Analyst Shelly Schultz, 32, of Oklahoma City, was given an opportunity to improve her performance, but was fired after additional problems were noted — including accidentally switching samples during a proficiency test overseen by quality control officials.
One Oklahoma County murder trial already has been delayed three months because of Schultz's termination.
It is unclear what affect her firing may have on other cases, said Oklahoma County District Attorney David Prater.
"We've not been notified as to the specific agency complaints that led to her termination, but that is obviously something we'll need to research," he said.
OSBI attorney Jimmy Bunn Jr. said agency officials are confident Schultz's mistakes were identified during peer and technical review processes at the forensic lab and during subsequent case reviews of all her work.
"The OSBI believes that ultimately no erroneous results involving Ms. Schultz's work were left uncorrected by amended reports issued in actual prosecutions or investigations or further testing or retesting of evidence," Bunn stated. "Consequently, no erroneous results were ever relied upon or used in an actual prosecution or investigation."
Schultz, a five-year OSBI employee, was notified in a June 18 letter that she was being terminated effective June 30.
Efforts to contact Schultz for comment were unsuccessful.
In a memo she wrote to her supervisor concerning a February demotion, Schultz wrote "some of the mistakes I made were made to be more significant than they really were."
Schultz said she felt pressured by corrective action plans.
"I multiplied the pressure I felt, putting even more pressure on myself to perform and I buckled under the pressure I put on myself," Schultz wrote.
Lack of notification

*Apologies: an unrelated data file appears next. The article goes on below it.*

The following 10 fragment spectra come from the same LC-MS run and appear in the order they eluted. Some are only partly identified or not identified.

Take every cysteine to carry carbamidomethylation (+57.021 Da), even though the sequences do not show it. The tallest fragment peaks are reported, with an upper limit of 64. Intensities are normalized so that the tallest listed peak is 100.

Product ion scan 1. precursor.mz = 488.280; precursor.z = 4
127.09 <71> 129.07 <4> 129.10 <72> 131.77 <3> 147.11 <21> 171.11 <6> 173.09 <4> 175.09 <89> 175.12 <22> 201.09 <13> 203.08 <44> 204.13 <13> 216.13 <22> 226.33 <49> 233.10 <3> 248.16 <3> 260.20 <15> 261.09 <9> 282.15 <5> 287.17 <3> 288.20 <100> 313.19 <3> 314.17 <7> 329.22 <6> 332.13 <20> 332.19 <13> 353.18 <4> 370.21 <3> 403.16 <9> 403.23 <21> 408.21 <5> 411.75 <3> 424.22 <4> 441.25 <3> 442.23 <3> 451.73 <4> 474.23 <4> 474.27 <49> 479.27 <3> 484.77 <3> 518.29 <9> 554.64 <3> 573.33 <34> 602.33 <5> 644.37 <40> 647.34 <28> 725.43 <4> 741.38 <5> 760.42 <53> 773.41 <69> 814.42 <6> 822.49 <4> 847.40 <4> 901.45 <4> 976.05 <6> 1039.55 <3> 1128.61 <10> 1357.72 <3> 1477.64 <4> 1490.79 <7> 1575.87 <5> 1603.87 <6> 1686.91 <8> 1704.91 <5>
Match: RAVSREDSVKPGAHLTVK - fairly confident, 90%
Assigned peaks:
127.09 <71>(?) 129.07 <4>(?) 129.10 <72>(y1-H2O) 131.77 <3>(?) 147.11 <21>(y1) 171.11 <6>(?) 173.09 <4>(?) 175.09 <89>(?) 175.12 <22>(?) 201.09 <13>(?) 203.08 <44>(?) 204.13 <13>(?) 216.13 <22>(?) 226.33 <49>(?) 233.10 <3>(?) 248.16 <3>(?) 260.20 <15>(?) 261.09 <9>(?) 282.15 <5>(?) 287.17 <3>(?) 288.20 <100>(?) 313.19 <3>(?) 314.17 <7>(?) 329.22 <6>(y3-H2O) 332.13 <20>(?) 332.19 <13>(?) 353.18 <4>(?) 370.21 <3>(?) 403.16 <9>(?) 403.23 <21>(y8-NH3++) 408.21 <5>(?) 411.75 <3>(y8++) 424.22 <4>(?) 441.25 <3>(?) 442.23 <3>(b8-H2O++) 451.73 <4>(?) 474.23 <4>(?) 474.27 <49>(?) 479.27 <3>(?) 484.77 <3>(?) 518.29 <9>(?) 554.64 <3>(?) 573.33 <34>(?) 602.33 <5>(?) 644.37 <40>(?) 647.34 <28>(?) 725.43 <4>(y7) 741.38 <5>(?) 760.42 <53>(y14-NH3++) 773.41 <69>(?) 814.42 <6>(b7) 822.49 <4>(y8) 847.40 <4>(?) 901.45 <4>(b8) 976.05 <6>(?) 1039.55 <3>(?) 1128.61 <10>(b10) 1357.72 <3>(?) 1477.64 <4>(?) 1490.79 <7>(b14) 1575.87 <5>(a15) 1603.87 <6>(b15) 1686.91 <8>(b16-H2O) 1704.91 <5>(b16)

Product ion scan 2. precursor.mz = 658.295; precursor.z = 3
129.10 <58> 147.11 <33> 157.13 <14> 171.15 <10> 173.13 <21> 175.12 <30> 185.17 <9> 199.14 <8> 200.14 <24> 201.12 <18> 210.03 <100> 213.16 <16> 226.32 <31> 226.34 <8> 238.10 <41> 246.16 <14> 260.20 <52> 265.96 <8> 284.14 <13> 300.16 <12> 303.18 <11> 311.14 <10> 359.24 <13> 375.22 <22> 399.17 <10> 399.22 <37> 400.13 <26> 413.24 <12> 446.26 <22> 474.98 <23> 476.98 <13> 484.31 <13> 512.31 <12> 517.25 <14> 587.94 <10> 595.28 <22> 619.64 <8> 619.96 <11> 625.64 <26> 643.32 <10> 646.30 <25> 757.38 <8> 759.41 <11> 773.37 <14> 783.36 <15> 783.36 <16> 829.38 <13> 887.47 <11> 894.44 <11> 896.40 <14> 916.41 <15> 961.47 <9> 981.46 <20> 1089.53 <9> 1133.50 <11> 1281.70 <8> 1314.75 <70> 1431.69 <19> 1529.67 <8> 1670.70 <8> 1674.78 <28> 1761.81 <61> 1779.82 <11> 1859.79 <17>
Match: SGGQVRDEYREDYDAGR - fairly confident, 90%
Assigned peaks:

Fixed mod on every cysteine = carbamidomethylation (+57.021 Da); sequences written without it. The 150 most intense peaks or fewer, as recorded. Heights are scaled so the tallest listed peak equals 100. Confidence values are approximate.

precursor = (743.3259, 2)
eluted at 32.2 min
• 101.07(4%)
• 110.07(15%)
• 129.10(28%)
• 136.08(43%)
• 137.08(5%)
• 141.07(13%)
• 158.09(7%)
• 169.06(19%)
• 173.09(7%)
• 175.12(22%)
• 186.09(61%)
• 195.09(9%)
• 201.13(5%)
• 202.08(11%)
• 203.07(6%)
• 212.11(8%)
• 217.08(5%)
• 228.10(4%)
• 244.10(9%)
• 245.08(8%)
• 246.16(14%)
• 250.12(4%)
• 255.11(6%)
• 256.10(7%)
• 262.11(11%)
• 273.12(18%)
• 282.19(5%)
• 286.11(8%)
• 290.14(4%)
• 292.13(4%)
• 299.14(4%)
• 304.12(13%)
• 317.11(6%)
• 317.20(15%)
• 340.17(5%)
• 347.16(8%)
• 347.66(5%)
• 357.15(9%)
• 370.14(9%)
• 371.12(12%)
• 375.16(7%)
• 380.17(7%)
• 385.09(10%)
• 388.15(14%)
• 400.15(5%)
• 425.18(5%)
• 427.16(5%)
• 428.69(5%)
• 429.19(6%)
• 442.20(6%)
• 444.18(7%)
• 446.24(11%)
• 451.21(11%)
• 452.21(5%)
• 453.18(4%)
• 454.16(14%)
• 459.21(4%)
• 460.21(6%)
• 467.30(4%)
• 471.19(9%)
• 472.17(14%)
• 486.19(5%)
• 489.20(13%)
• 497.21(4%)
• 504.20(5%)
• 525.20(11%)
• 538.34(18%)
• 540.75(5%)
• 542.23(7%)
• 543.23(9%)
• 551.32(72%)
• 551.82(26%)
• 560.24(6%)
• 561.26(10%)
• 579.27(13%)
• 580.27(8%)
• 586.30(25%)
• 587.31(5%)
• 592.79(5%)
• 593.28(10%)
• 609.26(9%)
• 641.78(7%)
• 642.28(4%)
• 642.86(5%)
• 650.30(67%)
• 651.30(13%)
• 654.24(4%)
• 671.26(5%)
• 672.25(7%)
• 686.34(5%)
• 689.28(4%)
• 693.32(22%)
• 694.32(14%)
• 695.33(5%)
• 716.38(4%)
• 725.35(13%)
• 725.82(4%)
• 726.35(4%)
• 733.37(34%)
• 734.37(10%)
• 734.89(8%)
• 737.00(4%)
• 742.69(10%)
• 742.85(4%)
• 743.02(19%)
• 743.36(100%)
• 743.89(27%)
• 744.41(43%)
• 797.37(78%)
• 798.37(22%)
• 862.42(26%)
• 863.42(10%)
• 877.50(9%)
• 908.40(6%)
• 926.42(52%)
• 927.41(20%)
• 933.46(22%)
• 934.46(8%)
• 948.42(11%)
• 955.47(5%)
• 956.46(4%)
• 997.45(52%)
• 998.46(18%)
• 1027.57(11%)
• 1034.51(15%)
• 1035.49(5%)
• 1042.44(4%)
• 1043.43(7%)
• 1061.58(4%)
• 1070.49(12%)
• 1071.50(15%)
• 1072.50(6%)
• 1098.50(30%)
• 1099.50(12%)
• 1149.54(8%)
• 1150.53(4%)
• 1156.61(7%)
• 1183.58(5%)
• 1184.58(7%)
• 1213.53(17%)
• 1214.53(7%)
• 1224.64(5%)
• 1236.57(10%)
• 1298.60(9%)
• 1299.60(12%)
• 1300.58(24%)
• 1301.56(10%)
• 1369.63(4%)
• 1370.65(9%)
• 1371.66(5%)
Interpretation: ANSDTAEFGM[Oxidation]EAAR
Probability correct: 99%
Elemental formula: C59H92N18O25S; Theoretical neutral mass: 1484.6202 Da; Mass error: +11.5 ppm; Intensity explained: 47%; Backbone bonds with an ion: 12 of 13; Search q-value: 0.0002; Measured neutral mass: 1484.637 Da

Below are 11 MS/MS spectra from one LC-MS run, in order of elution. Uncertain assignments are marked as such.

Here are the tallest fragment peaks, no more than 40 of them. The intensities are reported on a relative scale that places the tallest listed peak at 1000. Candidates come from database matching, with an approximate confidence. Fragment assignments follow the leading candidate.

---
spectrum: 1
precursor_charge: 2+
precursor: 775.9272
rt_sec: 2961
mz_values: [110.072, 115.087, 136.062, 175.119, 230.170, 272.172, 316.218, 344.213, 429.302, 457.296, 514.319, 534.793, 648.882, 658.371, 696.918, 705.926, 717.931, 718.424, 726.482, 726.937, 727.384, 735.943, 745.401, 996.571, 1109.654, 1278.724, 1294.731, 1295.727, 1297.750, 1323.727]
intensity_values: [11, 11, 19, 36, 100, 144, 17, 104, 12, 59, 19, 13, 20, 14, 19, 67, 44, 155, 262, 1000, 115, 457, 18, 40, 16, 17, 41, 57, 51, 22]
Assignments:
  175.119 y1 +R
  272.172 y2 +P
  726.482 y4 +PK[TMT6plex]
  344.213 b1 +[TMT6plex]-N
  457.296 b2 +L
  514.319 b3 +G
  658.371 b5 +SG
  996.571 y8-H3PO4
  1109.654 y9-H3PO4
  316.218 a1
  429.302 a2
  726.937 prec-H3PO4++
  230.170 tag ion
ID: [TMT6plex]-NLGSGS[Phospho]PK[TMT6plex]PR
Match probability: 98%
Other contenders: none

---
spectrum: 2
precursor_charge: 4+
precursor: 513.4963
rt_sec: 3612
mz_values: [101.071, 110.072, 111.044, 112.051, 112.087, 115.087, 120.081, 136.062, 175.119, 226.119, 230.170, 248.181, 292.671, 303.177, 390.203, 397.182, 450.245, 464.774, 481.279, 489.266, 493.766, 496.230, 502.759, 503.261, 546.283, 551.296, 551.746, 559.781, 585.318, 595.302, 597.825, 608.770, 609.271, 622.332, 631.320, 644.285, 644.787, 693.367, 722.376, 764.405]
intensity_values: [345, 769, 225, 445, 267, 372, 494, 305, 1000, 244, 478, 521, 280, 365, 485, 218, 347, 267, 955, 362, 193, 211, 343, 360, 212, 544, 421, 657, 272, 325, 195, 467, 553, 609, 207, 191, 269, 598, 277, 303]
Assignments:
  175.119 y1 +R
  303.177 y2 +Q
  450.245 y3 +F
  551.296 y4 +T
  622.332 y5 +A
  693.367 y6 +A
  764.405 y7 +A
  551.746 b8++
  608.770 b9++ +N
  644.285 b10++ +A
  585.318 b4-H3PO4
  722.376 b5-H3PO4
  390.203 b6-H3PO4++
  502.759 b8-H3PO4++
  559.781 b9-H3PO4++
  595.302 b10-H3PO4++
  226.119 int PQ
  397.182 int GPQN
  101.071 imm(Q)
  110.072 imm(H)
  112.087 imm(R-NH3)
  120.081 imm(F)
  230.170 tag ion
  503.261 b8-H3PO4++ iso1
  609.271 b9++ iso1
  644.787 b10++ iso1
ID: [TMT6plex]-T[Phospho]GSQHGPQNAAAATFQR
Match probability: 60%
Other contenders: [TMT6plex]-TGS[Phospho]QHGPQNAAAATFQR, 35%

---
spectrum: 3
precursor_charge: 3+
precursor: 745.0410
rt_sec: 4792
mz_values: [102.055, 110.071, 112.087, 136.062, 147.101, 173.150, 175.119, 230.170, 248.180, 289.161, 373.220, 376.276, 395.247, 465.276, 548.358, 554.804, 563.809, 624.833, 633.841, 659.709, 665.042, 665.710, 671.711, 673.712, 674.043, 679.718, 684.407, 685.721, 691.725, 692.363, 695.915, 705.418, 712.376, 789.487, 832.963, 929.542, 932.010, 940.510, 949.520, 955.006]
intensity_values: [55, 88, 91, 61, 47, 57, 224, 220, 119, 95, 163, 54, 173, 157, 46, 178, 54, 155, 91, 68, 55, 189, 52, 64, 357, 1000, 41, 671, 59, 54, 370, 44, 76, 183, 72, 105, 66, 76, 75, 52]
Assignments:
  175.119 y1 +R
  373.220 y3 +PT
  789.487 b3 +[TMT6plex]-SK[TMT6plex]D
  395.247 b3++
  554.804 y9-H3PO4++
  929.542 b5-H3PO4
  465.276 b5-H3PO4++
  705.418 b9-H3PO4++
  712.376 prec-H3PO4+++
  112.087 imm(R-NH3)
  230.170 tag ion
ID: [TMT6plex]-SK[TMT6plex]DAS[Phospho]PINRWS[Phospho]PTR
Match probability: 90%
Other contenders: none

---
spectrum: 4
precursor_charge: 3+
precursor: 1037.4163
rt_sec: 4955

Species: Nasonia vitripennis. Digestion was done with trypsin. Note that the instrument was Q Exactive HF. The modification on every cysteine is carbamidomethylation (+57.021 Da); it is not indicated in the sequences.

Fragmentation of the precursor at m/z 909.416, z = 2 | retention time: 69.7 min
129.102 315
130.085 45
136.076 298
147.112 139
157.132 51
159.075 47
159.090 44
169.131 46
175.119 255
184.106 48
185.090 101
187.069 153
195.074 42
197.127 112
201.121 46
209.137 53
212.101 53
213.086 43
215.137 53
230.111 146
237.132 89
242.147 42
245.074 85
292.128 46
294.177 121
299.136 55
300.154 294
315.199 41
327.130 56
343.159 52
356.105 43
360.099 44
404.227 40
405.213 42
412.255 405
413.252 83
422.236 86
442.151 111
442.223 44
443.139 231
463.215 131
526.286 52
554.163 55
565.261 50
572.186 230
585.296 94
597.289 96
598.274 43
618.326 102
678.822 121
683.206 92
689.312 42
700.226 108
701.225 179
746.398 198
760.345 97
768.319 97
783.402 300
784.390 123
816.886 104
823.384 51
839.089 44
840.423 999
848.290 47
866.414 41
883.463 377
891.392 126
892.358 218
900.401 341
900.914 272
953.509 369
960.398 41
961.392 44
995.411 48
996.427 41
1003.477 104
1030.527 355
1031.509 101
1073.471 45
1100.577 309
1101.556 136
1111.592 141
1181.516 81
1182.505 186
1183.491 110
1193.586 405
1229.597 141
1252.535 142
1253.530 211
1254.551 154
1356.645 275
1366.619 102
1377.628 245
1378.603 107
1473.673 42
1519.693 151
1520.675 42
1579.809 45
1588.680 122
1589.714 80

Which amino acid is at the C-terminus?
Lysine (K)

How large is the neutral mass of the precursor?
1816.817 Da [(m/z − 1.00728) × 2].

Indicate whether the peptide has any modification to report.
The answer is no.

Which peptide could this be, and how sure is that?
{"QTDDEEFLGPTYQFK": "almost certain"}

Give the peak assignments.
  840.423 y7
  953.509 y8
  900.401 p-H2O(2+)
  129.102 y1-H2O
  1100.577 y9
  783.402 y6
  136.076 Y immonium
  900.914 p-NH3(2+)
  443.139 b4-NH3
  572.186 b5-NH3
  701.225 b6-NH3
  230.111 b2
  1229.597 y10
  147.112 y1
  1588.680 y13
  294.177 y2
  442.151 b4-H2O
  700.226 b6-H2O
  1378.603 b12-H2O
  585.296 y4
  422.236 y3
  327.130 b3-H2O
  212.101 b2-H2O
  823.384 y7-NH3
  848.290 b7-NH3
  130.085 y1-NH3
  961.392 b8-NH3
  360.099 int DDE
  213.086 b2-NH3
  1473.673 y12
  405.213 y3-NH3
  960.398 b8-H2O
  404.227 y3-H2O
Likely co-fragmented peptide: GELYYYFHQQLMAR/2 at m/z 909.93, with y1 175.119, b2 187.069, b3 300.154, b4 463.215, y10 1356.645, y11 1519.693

Concern has surfaced over OSBI officials' failure to immediately notify prosecutors and defense attorneys that there was a problem.
Bob Ravitz, Oklahoma County public defender, said he hadn't heard anything about problems with Schultz's work when contacted by The Oklahoman this past week.
Prater said he first learned about the problems when one of his prosecutors called OSBI to talk to Schultz about her upcoming testimony a few days before the start of Brian Madden Jr.'s first-degree murder trial.
Prater said his office immediately notified Michael Arnett, defense attorney for the double-murder suspect, and a judge ordered a three-month delay in Madden's trial, which had been scheduled to start June 21.
"I don't know whether it will have any impact on the case," Arnett said. He stated it is his understanding there are additional samples of DNA that will be tested by someone else before the trial.
Prater said he would have liked more notice.
"Obviously, if there's an issue with any of our forensic specialists, we need to be notified immediately so we can address the issue and disclose the information to defense attorneys," Prater said.
Prater said local prosecutors are "hypersensitive" concerning any problems regarding the credibility of tests performed by forensics specialists because of all the problems that ensued several years ago after former Oklahoma City police chemist Joyce Gilchrist's credibility came into